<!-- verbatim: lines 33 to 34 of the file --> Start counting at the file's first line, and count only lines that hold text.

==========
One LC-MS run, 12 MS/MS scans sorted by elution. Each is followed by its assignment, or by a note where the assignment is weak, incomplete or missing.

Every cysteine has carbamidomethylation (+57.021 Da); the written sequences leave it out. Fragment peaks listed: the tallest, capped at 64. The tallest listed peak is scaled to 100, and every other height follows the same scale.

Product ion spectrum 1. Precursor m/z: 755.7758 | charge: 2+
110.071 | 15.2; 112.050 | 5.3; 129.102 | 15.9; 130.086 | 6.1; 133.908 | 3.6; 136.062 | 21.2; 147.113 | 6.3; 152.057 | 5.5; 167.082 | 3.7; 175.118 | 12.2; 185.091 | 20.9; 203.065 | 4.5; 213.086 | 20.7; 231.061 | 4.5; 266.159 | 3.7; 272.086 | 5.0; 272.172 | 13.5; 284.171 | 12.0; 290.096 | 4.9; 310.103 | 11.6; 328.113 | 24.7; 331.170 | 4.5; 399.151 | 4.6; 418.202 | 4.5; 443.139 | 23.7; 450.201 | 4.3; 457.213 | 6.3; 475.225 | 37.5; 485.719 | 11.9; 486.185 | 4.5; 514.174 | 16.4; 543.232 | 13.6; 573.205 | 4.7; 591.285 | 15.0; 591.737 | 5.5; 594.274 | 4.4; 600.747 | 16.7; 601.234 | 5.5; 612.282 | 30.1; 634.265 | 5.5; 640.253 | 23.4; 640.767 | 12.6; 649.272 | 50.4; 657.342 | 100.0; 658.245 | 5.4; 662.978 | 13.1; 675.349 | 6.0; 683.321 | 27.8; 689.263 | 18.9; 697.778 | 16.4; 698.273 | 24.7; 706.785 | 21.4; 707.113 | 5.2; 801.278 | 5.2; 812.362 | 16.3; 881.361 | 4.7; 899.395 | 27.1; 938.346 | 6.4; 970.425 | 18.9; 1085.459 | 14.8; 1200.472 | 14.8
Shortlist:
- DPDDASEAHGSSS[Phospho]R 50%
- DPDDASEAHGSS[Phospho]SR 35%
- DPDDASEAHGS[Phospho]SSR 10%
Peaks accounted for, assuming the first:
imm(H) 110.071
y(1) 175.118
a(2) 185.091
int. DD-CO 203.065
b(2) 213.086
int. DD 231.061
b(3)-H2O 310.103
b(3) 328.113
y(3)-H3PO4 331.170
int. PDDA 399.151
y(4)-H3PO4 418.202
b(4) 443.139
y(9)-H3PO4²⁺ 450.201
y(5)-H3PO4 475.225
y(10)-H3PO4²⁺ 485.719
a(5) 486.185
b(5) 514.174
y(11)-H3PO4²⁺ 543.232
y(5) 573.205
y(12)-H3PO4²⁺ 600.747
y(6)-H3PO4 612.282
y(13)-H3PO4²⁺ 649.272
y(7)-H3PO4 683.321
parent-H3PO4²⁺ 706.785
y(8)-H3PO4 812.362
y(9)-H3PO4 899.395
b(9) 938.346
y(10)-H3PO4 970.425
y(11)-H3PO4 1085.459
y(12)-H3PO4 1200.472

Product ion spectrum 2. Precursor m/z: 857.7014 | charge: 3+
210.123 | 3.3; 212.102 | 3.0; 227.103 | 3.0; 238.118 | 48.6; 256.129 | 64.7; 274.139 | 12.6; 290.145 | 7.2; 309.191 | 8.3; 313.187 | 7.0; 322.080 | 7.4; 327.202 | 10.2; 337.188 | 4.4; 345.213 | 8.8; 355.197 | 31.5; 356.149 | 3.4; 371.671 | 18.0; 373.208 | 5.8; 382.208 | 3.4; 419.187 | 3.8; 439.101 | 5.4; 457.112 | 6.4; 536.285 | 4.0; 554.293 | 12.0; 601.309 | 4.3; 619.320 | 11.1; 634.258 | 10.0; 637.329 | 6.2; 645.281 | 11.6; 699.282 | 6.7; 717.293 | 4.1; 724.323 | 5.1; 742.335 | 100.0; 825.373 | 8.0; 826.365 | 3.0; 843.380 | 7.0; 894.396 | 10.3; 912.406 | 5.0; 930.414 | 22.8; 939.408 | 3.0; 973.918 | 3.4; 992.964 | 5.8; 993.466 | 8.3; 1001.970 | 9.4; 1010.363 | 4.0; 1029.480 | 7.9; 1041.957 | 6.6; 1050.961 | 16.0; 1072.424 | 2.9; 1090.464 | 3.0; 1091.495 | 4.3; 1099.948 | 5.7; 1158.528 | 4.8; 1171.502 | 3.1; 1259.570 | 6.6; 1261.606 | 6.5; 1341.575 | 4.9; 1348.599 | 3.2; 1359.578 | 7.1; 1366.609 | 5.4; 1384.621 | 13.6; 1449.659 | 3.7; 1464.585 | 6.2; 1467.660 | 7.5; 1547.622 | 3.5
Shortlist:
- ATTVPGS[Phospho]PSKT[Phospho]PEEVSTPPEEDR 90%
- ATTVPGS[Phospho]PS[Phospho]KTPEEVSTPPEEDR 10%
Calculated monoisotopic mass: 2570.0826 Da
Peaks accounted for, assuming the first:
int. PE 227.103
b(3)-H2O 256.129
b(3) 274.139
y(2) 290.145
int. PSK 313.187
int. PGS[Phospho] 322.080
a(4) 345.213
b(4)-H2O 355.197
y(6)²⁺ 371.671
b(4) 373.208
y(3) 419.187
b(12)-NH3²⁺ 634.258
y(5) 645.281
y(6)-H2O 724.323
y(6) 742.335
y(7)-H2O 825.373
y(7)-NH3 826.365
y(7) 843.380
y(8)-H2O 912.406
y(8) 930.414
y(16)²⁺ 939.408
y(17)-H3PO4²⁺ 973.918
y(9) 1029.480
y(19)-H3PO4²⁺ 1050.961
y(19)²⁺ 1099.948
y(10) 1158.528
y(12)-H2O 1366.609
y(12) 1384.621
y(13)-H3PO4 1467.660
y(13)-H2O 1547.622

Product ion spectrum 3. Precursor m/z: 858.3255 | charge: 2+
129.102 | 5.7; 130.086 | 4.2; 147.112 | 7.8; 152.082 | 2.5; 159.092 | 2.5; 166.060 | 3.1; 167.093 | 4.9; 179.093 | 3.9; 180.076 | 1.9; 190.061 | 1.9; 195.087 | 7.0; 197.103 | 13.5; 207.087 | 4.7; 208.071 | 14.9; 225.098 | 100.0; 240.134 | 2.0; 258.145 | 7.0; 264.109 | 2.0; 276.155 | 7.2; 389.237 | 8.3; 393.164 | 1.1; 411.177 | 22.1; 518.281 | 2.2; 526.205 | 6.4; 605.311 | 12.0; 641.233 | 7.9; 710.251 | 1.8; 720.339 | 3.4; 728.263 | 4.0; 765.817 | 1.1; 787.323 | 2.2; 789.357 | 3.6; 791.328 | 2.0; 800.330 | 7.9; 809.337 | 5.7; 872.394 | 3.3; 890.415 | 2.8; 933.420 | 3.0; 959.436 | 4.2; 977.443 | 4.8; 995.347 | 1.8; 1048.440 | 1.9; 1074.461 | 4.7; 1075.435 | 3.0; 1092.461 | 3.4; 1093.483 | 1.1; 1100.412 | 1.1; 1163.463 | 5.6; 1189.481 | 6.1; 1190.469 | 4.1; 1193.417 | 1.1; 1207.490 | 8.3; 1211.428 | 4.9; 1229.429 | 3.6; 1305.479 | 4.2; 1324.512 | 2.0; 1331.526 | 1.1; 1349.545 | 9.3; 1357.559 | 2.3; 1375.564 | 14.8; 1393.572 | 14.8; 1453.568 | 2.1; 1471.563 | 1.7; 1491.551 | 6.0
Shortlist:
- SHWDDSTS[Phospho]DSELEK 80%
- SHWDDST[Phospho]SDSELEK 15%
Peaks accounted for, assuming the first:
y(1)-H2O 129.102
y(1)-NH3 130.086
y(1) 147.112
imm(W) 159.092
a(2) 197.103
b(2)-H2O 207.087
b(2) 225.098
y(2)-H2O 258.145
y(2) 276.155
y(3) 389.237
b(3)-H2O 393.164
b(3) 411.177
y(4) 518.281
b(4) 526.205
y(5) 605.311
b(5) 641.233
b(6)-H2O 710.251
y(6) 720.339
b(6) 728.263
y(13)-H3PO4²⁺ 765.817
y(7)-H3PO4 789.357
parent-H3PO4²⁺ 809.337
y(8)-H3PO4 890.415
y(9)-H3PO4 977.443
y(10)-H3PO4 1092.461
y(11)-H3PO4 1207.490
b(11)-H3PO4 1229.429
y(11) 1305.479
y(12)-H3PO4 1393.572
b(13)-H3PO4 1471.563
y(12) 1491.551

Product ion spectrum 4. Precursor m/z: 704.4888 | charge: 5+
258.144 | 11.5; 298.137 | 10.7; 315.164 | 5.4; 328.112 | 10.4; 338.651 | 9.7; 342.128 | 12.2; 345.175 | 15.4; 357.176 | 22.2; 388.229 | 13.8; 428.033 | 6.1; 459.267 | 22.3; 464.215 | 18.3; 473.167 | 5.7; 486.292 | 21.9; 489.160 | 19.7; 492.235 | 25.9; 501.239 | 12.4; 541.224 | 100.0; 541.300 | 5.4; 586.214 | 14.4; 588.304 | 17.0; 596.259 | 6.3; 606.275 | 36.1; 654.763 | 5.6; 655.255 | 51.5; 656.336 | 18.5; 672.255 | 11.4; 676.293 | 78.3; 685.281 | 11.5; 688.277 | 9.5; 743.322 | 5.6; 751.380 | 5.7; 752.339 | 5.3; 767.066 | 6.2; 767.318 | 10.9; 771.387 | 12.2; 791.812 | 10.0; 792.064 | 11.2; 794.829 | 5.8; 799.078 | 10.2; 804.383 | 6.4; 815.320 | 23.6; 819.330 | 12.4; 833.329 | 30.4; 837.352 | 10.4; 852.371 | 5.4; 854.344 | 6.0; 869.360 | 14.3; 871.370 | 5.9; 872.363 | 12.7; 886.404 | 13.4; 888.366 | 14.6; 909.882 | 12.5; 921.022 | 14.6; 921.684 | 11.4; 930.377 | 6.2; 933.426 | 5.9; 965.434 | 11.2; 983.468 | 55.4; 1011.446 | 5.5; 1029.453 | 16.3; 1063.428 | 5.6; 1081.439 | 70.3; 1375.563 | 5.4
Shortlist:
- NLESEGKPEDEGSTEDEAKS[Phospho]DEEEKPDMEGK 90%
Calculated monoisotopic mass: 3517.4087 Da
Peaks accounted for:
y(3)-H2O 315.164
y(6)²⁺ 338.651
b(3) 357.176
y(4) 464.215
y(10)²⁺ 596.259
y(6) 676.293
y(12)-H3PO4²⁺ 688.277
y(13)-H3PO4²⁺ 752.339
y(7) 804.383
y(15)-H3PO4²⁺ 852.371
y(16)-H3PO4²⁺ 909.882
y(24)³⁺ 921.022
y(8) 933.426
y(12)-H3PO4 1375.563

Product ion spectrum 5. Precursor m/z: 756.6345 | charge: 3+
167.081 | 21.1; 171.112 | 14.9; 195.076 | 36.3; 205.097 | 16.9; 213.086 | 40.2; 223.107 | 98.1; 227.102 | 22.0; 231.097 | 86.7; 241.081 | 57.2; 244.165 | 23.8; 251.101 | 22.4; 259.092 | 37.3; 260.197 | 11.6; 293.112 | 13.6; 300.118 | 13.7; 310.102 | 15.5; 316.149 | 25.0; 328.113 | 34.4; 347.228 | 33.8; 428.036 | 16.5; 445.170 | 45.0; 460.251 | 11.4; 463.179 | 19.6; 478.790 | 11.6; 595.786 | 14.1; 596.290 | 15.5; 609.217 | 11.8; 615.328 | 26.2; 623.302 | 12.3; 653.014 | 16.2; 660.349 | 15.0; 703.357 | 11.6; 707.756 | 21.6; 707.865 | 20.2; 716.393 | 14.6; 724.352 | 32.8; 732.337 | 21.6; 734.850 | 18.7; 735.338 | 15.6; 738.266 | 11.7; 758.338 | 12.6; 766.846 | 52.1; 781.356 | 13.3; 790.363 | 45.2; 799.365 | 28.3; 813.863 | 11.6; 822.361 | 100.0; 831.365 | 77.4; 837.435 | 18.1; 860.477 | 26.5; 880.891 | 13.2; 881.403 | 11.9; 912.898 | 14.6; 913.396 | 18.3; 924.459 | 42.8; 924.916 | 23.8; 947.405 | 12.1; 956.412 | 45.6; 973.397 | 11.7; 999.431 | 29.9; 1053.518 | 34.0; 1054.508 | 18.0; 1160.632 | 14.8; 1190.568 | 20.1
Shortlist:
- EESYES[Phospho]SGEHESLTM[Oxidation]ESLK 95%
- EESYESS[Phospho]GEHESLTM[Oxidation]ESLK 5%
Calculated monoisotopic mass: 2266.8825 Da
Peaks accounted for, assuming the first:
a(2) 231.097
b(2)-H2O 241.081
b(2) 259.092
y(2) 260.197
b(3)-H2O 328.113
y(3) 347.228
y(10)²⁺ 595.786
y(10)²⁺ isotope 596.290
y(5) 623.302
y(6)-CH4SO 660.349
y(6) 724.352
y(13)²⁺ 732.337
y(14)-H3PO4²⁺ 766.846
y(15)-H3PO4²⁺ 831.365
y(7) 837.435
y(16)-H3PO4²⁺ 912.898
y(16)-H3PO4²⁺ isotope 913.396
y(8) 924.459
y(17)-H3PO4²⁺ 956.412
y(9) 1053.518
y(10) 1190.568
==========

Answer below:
parent-H3PO4²⁺ 706.785
y(8)-H3PO4 812.362